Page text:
method to do just that. The advantage is that it is very simple to use. However, it also has severe drawbacks:

It takes exponential time in the number of hyper-parameters: grid-searching over any non-trivial number of hyperparameters thus quickly becomes intractable.

Gridsearch is naive: it does not attempt to pay attention to regions of the hyperparameter space that are more promising than others. It is limited points in the pre-defined grid.

Finally, for simplicity reasons the Darts

`gridsearch()`

method is (at least at the time of writing) limited to working on one time series only.

For all these reasons, for any serious hyperparameter search, we need better techniques than grid-search. Fortunately, there are some great tools out there to help us.

## Using Optuna¶

Optuna is a very nice open-source library for hyperparameter optimization. It’s based on ideas such as Bayesian optimization, which balance exploration (of the hyperparameter space) with exploitation (namely, exploring more the parts of the space that look more promising). It can also use pruning in order to stop unpromising experiments early.

It’s very easy to make it work: Optuna will take care of suggesting (sampling) hyper-parameters for us, and more or less all we need to do is to compute the objective value for a set of hyperparameters. In our case it consists in using these hyperparameters to build a model, train it, and report the obtained validation accuracy. We also setup a PyTorch Lightning pruning callback in order to early-stop unpromising experiments. All of this is done in the `objective()`

function below.

```
[16]:
```

```
def objective(trial):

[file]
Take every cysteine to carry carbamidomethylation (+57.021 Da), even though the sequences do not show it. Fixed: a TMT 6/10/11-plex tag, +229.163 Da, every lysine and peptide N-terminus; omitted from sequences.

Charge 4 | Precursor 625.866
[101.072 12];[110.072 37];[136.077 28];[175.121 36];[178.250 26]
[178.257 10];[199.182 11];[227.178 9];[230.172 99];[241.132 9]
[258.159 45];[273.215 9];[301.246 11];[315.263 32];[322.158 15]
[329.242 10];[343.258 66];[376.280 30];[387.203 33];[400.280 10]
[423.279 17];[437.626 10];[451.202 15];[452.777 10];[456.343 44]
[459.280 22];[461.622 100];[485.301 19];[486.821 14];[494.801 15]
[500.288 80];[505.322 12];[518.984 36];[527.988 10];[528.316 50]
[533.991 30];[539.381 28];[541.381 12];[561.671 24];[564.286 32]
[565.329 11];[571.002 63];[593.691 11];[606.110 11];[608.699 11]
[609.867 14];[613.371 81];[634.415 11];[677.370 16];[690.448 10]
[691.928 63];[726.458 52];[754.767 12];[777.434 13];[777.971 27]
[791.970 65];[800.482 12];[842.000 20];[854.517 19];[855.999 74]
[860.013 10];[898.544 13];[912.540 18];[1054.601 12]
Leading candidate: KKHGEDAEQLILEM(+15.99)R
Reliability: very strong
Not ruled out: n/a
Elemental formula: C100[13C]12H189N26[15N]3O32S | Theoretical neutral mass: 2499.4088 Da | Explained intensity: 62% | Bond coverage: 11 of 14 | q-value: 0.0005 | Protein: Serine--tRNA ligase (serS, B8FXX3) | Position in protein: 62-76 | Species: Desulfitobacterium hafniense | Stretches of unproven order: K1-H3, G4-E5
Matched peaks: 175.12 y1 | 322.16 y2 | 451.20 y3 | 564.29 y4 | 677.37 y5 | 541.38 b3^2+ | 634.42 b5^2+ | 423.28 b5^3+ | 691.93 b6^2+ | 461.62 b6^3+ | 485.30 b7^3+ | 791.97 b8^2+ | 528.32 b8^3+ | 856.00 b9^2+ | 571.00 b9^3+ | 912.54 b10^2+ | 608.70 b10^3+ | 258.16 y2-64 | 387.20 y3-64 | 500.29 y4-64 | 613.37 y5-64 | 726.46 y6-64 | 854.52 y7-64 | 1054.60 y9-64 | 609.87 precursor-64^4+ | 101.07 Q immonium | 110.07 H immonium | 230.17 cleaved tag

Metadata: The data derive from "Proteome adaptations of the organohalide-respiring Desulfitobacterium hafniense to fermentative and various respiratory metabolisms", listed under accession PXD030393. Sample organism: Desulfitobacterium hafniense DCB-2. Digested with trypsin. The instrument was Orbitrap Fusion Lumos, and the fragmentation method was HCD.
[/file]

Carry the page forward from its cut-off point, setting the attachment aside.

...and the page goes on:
callback = [PyTorchLightningPruningCallback(trial, monitor="val_loss")]
# set input_chunk_length, between 5 and 14 days
days_in = trial.suggest_int("days_in", 5, 14)
in_len = days_in * DAY_DURATION
# set out_len, between 1 and 13 days (it has to be strictly shorter than in_len).
days_out = trial.suggest_int("days_out", 1, days_in - 1)
out_len = days_out * DAY_DURATION
# Other hyperparameters
kernel_size = trial.suggest_int("kernel_size", 5, 25)
num_filters = trial.suggest_int("num_filters", 5, 25)
weight_norm = trial.suggest_categorical("weight_norm", [False, True])
dilation_base = trial.suggest_int("dilation_base", 2, 4)
dropout = trial.suggest_float("dropout", 0.0, 0.4)
lr = trial.suggest_float("lr", 5e-5, 1e-3, log=True)
include_dayofweek = trial.suggest_categorical("dayofweek", [False, True])
# build and train the TCN model with these hyper-parameters:
model = build_fit_tcn_model(
in_len=in_len,
out_len=out_len,
kernel_size=kernel_size,
num_filters=num_filters,
weight_norm=weight_norm,
dilation_base=dilation_base,
dropout=dropout,
lr=lr,
include_dayofweek=include_dayofweek,
callbacks=callback,
)
# Evaluate how good it is on the validation set
preds = model.predict(series=train, n=val_len)
smapes = smape(val, preds, n_jobs=-1, verbose=True)
smape_val = np.mean(smapes)
return smape_val if smape_val != np.nan else float("inf")
```

Now that we have specified our objective, all we need to do is create an Optuna study, and run the optimization. We can either ask Optuna to run for a specified period of time (as we do here), or a certain number of trials. Let’s run the optimization for a couple of hours:

```
[ ]:
```

```
def print_callback(study, trial):
print(f"Current value: {trial.value}, Current params: {trial.params}")
print(f"Best value: {study.best_value}, Best params: {study.best_trial.params}")
study = optuna.create_study(direction="minimize")
study.optimize(objective, timeout=7200, callbacks=[print_callback])
# We could also have used a command as follows to limit the number of trials instead:
# study.optimize(objective, n_trials=100, callbacks=[print_callback])
# Finally, print the best value and best hyperparameters:
print(f"Best value: {study.best_value}, Best params: {study.best_trial.params}")
```

Note: If we wanted to optimize further, we could still call `study.optimize()`

more times to resume where we left off

There’s a lot more that you can do with Optuna. We refer to the documentation for more information. For instance, it’s possible to obtain useful insights into the optimization process, by visualising the objective value history (over trials), the objective value as a function of some of the hyperparameters, or the overall importance of some of the hyperparameters.

```
[16]:
```

```
plot_optimization_history(study)
```